Tesla Found Only 1 Percent At Fault In Deadly 187 Km Per Hour Crash

Tesla Found Only 1 Percent At Fault In Deadly 187 Km Per Hour Crash

Back in 2018, eighteen-year-old Barrett Riley crashed his dad’s 2014 Tesla Model S into a wall at 187 km/h, killing himself and one passenger. The vehicle was supposed to have a speed limiter installed, at the behest of Riley’s parents, but Tesla technicians removed it after talking to the teen. Thus, the question before a Florida court: Was Tesla to blame for the crash?

Well, in short, not entirely. When asked to apportion blame for the crash, a Florida jury placed 90% of the fault with Riley himself. 9% of the blame went to Riley’s father, the registered owner of the vehicle, and just 1% went to Tesla, according to Automotive News. But that single percentage point of blame comes at a serious cost to the automaker: $US10.5 ($15) million.

Tesla Found Only 1 Percent At Fault In Deadly 187 Km Per Hour Crash
Photo: Tesla

James Riley, Barrett’s father, had asked Tesla to install a speed limiter on the car after the teen received a 180 km/h ticket in a 80 km/h zone. The company initially complied, but later removed the limiter when the Model S went in for a service appointment. In court arguments, Tesla’s attorneys claimed that the younger Barrett had tricked technicians into removing the limiter software.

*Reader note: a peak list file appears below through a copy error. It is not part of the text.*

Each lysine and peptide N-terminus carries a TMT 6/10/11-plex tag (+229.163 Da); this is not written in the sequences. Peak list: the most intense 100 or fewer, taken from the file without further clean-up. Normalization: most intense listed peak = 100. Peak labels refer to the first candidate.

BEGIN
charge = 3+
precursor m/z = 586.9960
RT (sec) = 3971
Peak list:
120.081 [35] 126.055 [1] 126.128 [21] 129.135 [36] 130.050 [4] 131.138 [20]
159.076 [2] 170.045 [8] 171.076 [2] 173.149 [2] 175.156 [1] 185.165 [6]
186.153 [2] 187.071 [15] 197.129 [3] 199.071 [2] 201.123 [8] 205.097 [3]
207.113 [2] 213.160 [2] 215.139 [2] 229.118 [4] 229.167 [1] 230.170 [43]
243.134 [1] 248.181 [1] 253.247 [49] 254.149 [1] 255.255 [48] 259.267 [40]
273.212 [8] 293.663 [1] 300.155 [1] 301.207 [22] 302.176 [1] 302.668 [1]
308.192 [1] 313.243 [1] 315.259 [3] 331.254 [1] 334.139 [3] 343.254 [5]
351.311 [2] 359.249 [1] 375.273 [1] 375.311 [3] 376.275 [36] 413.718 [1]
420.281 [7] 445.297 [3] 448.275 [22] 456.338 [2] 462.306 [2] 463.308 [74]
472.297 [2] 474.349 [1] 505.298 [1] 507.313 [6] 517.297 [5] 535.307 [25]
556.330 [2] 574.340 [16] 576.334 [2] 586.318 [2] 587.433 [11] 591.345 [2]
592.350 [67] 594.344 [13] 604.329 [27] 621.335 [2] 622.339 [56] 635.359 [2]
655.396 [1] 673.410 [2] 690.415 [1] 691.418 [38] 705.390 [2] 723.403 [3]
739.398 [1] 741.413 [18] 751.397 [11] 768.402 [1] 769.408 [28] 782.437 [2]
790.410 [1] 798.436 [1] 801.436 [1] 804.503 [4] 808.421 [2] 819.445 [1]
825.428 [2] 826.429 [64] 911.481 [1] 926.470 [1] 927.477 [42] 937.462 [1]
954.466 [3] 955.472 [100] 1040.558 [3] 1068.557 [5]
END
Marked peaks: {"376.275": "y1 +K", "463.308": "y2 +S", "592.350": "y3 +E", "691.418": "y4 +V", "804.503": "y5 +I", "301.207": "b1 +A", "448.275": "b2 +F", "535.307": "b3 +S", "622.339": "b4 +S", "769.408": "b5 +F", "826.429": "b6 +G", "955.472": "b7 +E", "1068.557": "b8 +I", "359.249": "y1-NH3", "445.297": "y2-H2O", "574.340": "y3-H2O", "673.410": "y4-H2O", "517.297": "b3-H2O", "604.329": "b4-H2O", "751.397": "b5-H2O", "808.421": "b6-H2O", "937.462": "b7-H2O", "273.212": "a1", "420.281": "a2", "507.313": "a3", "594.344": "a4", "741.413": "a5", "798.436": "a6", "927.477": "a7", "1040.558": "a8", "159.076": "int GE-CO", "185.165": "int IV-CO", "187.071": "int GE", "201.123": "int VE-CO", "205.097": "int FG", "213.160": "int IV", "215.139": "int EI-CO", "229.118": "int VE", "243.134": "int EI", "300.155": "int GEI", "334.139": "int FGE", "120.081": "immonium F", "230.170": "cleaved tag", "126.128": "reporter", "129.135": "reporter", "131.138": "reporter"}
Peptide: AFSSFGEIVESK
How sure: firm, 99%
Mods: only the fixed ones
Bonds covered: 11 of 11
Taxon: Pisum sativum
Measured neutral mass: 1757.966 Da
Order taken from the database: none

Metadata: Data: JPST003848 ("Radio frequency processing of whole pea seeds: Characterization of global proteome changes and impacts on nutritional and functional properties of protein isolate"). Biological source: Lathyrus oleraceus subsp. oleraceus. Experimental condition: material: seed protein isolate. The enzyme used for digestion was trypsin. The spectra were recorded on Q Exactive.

Attorneys for the automaker similarly claimed that the artificially limited speed of 137 km/h wouldn’t have made a substantial difference in the circumstances of Barrett’s crash, given the road conditions at the scene — a curve with a speed limit of just 40 km/h. Given the apportionment of liability, it seems the jury found that argument to hold water.

Tesla now offers speed limiting software built into its cars, and states on-screen that the feature is “In memory of Barrett Riley.” While it may have come too late to help Riley or his passenger, hopefully the limiting functionality can prevent future novice drivers from ending up in similar crashes.

The Cheapest NBN 50 Plans

It’s the most popular NBN speed in Australia for a reason. Here are the cheapest plans available.

At Gizmodo, we independently select and write about stuff we love and think you'll like too. We have affiliate and advertising partnerships, which means we may collect a share of sales or other compensation from the links on this page. BTW – prices are accurate and items in stock at the time of posting.